Here’s my quandary: I love me some Irish whiskey. Since my wife introduced me to Tullamore Dew (quick back-story: a year before she became Mrs. Kim, Winnie Ranigan’s in Bayside, mid-afternoon, it was too hot for Guinness), I’ll hardly drink any other whiskey if that’s available. I’ll stoop to Jameson when the Dew isn’t on the back-bar, or if the store doesn’t have it, but begrudgingly. Quick nod to KR, my bartender buddy from DC back in the day, who fed me enough Jameson to embalm a dozen morbidly obese corpses.
Forgive me for this blasphemy, but there are always some instances when it’s (gasp!) better to drink something else. Case in point: when it’s hotter than 85 or 90 outside, there’s almost nothing better than a Hendrick’s and tonic. Problem is, gin tends to severely dislike me after the second cocktail.
Then there’s beer. I’m not talking about some hand-crafted, amber, huckleberry-wheat germ pale ale that was blessed by the Pope before it was bottled. No, let’s get into a bottle of something yellow, brewed in some gi-normous factory in Milwaukee or St. Louis, with a depressingly low alcohol content that would require me to drink a 12-pack to get the same warm buzz as three Dews.
Weak yellow American beer brings back great memories. A stand of cypress woods right next to I-45 in Houston, back in high school. Choosing between laundry and a pitcher of Beast at the Red Lion when I was in college. Keystone Light at the PX or Class VI store, because I couldn’t afford Coors Light or Bud Light – or I was just too cheap, and wanted to save a dollar per six-pack. Bottles of Budweiser with a Jameson or Jack Daniel’s neat at Bistro Bistro in Shirlington, or at the Subway bar on 61st while trying to not get into a fight, or an Irish bar in Queens.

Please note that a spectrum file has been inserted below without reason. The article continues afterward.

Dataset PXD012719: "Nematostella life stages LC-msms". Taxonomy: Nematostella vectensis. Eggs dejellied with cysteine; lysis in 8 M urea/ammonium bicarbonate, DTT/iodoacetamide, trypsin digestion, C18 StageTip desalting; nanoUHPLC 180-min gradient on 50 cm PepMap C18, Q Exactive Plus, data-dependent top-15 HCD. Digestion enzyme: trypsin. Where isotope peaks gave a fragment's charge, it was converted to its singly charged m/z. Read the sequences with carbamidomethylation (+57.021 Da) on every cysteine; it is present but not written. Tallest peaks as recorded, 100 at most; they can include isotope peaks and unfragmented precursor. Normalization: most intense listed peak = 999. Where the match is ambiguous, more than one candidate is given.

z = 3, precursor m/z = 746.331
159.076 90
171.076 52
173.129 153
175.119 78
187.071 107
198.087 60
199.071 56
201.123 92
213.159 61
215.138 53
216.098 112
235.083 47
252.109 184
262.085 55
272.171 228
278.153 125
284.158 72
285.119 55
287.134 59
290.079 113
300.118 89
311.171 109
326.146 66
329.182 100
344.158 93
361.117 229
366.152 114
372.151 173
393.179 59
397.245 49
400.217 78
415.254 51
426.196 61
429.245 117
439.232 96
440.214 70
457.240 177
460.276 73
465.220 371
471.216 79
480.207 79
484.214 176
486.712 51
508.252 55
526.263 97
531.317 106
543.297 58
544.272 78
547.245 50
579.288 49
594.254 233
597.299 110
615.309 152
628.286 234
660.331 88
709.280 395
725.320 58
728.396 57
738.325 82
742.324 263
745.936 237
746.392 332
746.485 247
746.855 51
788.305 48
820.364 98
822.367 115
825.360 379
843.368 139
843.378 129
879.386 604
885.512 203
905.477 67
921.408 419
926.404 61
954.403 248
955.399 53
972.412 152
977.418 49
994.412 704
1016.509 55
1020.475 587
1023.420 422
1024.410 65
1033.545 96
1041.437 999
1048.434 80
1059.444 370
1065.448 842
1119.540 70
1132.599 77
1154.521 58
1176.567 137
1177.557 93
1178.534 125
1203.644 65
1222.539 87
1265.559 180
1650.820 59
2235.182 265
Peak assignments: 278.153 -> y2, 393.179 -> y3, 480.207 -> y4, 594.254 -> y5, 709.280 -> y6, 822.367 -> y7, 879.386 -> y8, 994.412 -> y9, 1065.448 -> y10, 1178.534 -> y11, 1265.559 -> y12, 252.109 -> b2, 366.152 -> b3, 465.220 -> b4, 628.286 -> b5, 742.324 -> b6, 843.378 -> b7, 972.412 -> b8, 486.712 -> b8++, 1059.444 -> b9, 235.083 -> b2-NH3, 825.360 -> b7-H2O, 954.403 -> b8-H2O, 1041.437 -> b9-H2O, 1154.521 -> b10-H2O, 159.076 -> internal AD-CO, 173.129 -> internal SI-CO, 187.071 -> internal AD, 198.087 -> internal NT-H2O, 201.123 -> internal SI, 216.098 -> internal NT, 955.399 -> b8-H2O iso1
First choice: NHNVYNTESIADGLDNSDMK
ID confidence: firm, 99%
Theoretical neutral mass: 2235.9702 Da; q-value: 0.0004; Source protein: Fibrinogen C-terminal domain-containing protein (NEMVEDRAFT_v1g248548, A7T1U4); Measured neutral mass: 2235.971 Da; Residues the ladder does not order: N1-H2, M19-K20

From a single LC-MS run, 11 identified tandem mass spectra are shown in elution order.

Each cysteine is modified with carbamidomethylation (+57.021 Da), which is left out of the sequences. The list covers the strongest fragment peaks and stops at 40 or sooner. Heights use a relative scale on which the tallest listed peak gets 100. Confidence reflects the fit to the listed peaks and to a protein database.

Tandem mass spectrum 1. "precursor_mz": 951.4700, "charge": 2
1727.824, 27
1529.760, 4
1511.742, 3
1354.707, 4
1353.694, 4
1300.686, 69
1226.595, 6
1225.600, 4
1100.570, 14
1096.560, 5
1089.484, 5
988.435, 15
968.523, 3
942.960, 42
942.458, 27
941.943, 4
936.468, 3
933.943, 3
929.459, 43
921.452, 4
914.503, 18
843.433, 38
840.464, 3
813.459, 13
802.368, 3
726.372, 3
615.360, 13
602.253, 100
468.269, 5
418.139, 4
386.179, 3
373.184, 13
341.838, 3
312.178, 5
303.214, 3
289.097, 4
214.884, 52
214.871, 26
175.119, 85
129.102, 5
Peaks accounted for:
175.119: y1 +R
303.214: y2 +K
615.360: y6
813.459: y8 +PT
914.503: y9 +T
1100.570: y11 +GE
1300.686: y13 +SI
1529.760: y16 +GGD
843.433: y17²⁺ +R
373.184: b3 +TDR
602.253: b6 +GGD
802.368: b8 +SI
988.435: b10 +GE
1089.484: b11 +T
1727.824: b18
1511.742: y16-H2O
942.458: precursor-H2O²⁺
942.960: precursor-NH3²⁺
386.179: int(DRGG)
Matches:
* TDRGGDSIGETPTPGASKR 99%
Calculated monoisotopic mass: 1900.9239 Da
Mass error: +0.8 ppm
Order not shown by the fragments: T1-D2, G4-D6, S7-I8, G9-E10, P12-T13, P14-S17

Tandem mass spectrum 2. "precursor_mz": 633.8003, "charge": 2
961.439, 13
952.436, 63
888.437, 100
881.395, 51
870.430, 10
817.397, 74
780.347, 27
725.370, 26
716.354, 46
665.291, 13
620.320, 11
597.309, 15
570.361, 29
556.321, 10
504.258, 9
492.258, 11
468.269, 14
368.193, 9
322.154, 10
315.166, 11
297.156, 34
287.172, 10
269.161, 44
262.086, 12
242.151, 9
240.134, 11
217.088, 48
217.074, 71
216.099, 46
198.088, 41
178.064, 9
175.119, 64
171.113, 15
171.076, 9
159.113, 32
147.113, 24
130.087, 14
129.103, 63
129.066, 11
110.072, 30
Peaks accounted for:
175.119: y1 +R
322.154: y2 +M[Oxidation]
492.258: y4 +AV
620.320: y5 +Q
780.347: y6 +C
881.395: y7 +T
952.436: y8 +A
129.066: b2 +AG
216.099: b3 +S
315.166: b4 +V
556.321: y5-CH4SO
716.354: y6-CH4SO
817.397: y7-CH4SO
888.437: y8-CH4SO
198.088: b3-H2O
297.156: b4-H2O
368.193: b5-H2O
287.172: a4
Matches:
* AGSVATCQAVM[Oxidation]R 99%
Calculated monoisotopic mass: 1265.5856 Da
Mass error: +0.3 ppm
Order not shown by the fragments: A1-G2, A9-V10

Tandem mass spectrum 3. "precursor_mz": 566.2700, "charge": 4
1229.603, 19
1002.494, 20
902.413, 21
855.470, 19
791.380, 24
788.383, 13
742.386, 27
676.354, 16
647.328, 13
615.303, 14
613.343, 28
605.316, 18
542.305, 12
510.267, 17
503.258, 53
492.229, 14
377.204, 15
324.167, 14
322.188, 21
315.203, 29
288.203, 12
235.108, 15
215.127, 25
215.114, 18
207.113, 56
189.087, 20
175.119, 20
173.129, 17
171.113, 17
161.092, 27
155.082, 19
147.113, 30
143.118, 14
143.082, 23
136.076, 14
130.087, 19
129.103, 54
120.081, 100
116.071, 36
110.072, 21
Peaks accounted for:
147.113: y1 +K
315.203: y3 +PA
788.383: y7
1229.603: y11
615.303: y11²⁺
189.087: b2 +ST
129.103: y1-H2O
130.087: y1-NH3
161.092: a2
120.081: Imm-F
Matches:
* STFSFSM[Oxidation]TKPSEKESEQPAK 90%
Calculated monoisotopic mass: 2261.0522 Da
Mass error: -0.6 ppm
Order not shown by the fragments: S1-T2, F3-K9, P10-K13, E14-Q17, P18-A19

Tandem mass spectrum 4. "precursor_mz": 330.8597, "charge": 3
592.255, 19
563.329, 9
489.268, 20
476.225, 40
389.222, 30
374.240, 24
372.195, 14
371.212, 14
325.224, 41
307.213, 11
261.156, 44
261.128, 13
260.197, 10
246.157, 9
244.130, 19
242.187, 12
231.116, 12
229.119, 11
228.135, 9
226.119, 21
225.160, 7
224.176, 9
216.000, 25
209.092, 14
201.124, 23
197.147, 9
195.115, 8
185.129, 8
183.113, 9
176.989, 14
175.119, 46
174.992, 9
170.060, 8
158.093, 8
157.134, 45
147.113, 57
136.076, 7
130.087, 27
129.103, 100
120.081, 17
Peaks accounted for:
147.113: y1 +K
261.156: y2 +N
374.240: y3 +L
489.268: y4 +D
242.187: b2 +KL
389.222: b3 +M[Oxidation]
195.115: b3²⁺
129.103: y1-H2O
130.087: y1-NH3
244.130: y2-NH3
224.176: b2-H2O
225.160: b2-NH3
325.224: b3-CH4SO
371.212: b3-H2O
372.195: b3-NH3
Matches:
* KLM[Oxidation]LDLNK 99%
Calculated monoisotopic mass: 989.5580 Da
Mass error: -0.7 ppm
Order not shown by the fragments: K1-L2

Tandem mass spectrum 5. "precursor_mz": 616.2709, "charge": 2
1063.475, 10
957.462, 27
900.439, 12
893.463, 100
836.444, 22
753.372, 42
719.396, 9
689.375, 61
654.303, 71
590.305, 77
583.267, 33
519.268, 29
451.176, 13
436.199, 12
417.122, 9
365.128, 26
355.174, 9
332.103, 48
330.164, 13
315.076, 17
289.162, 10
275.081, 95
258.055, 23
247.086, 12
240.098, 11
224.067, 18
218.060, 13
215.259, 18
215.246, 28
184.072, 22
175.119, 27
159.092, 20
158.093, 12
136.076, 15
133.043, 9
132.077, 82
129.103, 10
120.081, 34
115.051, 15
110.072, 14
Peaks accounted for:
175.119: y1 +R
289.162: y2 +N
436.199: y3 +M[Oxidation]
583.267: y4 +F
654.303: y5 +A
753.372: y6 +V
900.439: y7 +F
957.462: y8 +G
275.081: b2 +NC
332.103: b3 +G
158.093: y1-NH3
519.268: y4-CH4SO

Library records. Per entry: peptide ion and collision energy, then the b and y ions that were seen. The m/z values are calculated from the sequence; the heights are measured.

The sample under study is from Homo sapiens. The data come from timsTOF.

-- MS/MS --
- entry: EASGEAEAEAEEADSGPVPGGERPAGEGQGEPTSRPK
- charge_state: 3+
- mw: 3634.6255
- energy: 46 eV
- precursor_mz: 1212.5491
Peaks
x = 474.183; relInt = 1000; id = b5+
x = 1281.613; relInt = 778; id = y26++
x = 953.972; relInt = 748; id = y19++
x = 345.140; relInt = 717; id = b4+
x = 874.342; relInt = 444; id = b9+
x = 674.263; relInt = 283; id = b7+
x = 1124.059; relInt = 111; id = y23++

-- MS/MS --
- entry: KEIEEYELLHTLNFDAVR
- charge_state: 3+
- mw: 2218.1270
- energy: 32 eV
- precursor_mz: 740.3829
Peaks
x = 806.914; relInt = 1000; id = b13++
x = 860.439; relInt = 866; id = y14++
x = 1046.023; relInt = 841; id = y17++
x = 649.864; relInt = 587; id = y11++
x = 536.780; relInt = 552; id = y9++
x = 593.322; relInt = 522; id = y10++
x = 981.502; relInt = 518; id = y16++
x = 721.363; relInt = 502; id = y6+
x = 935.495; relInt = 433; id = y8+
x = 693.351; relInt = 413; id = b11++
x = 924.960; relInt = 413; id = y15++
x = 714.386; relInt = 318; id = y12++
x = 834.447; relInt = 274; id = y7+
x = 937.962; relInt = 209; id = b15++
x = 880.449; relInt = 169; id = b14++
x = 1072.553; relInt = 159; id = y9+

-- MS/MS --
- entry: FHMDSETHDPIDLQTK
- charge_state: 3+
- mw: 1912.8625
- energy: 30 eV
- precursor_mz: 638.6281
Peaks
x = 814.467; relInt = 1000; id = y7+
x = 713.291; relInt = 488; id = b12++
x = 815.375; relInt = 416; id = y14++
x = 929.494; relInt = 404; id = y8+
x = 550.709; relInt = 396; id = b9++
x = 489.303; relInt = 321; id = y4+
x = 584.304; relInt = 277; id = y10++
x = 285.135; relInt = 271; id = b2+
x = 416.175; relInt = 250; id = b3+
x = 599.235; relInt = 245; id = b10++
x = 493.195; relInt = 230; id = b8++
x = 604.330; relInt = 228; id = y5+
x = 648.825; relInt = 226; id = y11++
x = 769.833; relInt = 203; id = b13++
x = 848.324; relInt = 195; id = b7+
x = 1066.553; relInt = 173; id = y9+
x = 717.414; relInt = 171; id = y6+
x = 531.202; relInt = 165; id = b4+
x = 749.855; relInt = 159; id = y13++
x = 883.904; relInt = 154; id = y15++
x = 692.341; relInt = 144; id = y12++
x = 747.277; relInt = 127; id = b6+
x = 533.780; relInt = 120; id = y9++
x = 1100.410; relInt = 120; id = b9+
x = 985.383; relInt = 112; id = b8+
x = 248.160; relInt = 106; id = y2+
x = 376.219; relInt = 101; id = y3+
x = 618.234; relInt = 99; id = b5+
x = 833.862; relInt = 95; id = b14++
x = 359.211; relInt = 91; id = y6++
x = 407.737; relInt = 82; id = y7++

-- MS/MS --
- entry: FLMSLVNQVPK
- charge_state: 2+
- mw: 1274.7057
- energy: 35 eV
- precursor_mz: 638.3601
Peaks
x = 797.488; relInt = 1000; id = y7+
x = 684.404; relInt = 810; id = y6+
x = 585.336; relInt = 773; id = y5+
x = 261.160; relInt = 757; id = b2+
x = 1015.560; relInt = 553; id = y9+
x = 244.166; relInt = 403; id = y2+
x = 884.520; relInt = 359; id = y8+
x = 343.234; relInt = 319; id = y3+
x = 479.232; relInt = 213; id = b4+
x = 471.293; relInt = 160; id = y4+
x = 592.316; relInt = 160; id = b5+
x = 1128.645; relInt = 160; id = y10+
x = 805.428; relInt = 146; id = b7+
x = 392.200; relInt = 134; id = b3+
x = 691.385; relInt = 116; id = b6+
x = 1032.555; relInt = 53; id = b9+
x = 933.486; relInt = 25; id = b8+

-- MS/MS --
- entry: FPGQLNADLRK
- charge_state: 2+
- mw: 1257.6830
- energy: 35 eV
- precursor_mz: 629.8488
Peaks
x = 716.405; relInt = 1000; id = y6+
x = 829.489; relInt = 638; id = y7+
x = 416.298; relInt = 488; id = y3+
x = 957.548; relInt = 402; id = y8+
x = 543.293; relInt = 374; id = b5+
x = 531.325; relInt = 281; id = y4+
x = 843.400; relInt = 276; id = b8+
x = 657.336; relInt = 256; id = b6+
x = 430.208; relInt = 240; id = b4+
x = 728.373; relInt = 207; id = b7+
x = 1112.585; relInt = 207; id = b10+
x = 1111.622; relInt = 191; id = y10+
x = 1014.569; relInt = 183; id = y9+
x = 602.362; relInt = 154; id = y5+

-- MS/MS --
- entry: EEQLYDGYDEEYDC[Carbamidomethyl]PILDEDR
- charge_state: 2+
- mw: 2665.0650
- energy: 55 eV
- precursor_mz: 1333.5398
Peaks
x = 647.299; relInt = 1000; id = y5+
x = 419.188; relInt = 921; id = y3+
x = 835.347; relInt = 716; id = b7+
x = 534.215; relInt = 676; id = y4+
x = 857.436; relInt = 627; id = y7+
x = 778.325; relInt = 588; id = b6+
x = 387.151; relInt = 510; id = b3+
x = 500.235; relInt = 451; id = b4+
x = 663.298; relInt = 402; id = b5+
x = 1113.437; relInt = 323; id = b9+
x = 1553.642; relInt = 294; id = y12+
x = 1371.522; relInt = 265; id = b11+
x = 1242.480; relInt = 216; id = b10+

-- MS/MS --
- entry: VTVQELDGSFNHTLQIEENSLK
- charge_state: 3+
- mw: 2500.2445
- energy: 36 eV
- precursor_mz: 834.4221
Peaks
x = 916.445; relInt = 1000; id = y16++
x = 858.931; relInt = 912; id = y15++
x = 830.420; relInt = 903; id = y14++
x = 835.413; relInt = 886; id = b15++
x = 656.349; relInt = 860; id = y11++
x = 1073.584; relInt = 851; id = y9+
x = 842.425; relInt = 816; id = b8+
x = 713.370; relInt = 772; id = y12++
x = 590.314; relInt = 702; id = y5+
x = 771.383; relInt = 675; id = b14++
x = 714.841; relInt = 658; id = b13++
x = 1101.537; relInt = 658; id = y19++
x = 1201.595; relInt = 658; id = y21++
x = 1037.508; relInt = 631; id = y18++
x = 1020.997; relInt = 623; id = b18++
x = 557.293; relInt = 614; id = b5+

Add to the quandary this: my tastes and professional experience have gone progressively more up-market over the years. For example, I have a few thousand dollars’ worth of wine in the wine fridge in my living room. I can tell the difference between a white Bordeaux and a California sauvignon blanc, and the subtle differences between cabernet sauvignons made in neighboring Northern California counties. I’ve tasted wines from far-flung places like Virginia, Thailand, and the Texas Hill Country, and have settled on preferring any old red wine from California, preferably a pinot noir, but since the Mrs. is a cab fan… let’s just say that we drink a lot of cab at home.
So… what to drink on a balmy 70-degree beginning-of-summer evening? Especially if I’m writing this while Mrs. Kim watches the DVR of the Oprah finale?
Miller Lite it is.